The much talked about Week Five of Term Two had arrived.

The buzz amongst the group about camp was a whole lot of excitement as we set out on Monday morning heading for Colo for our three-day camp. For many of the boys it would be a new experience with a real authentic adventure bush camp. Living in the western suburbs of Sydney is fantastic when you have such wonderful nature a short drive away. When you arrive at Camp Somerset it takes you to a place in touch with nature. There is no mobile reception, no technology and it makes you think about how this modern-day life takes us away from this nature at times. As the boys got off the bus, many really did not know what to expect. The boys get a great drill on how to pack a rucksack and what really becomes important to them on a camp. A lot of boys were nervous about carrying a rucksack but once they got themselves organised, did the repack and removed a few items, they threw the pack on their back and said that it reminded them of their schoolbag. So off they set, all in different directions with their teacher and camp guide off for the adventure that awaited.

On Monday Mr Hall’s group went to do some abseiling. The best part about this camp is boys putting themselves outside their comfort zone and they realise the things they can achieve once they really try. At the beginning of the climb up to the abseiling point around half of the group said they were not very keen about sending themselves off the ledge. Jeffrey and Paul proved to everyone, the strength of their character in achieving their first abseil down a 10-metre drop. Joel was saying to everyone, there is no way he was going to even look at it. The problem was, he had said to Mr Hall that the only way he was going to try was if Jeffrey did it. In the end Jeffrey sailed down the 10m drop and the writing was on the wall for Joel, he had to have a go. Joel in the end went from not even wanting to look over the ledge to launching himself off the 10m drop numerous times. Proof that it was mind over matter that won the day. This lesson was just one of the many stories of boys overcoming their fears to prove to themselves what they can achieve. The real challenge for them is to put this mindset into everyday life.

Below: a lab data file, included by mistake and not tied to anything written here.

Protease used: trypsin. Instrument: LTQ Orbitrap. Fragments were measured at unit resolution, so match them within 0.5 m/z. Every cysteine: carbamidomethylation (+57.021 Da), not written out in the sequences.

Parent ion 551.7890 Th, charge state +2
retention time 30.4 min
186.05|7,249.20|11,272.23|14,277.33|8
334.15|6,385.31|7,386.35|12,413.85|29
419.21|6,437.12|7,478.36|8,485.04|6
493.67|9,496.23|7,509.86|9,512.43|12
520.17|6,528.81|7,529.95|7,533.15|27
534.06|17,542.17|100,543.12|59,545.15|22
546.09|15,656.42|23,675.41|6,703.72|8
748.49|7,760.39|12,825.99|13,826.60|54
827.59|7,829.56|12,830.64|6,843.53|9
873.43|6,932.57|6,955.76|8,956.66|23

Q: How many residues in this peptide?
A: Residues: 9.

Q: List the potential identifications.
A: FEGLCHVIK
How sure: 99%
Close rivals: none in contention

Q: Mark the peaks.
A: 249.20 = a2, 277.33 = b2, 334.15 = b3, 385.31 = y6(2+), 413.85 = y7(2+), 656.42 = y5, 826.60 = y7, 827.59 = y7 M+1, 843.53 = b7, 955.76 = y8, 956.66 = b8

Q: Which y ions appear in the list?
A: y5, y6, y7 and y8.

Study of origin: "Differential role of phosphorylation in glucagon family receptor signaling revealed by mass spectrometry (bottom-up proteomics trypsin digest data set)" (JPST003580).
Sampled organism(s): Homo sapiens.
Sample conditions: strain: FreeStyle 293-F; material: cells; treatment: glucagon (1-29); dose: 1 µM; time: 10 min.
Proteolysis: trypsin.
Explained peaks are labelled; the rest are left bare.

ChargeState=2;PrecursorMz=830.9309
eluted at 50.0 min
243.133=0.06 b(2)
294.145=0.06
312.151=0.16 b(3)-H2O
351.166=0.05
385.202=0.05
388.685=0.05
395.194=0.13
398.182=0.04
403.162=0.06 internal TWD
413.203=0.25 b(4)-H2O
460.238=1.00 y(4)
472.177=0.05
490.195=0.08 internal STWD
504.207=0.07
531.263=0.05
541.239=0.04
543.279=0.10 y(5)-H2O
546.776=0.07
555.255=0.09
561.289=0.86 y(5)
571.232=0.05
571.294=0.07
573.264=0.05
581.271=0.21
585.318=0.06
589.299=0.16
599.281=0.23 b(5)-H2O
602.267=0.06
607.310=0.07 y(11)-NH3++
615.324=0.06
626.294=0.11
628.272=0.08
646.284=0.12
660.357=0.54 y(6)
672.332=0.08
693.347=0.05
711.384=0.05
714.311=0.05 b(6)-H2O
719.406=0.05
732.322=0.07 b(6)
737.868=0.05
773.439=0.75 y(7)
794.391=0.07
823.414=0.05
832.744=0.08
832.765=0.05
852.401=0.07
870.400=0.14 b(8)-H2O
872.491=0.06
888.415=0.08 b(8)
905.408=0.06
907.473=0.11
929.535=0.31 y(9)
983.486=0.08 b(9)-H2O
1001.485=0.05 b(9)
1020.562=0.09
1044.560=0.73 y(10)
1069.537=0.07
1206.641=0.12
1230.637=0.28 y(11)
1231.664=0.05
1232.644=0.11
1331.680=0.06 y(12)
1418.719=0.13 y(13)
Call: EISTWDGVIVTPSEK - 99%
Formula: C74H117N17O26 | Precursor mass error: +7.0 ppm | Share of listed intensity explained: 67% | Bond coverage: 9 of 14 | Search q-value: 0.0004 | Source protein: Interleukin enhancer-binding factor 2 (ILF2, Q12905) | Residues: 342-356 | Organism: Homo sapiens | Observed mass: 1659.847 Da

Over the three days boys canoed, hiked, rock climbed, climbed the high ropes, went underground in the wombat hole, challenged themselves on the milk crates and worked as a team on many things. Cooking at night time took on a whole new level in My Kampsite Rules. Sitting around the camp fire after cooking up a campfire stew many of the boys were saying how good the food was. One comment heard a few times was, “This is better than the dinner we get at home”. They were never hungry, with boys always helping themselves to seconds and thirds. This warm nutritious food helped them have energy for the day and kept them warm at night with overnight temperatures dropping a little.

By the end of the camp there was plenty of smiles and a real sense of accomplishment that they had achieved a worthy challenge. Here’s hoping that some of the lessons learnt out at Somerset can be brought back to their normal lives. Helping parents clean up around the home, cooking some dinner for the family, thinking and working with other team members, the importance of getting away from technology and realising what is important to them is their friends and family. The time spent away from family and putting yourself out of your comfort zone makes you realise how lucky we are to have what we have.

 

Thank you to all the boys that made the effort to get out to Somerset and spend some time in nature. A huge thanks to the teachers who gave up their own family time to support your son in their growth to adulthood. It is through the extra efforts of teachers for things like this that they show that they care for the young men of St Dominic’s. There may be times when our students feel like they are forced to do something they are not overly excited about, but it is always done with love and care by teachers to ensure the boys grow stronger and to ensure that they are always thinking of others in all they do.

 

Ben Godsell

Year 9 Coordinator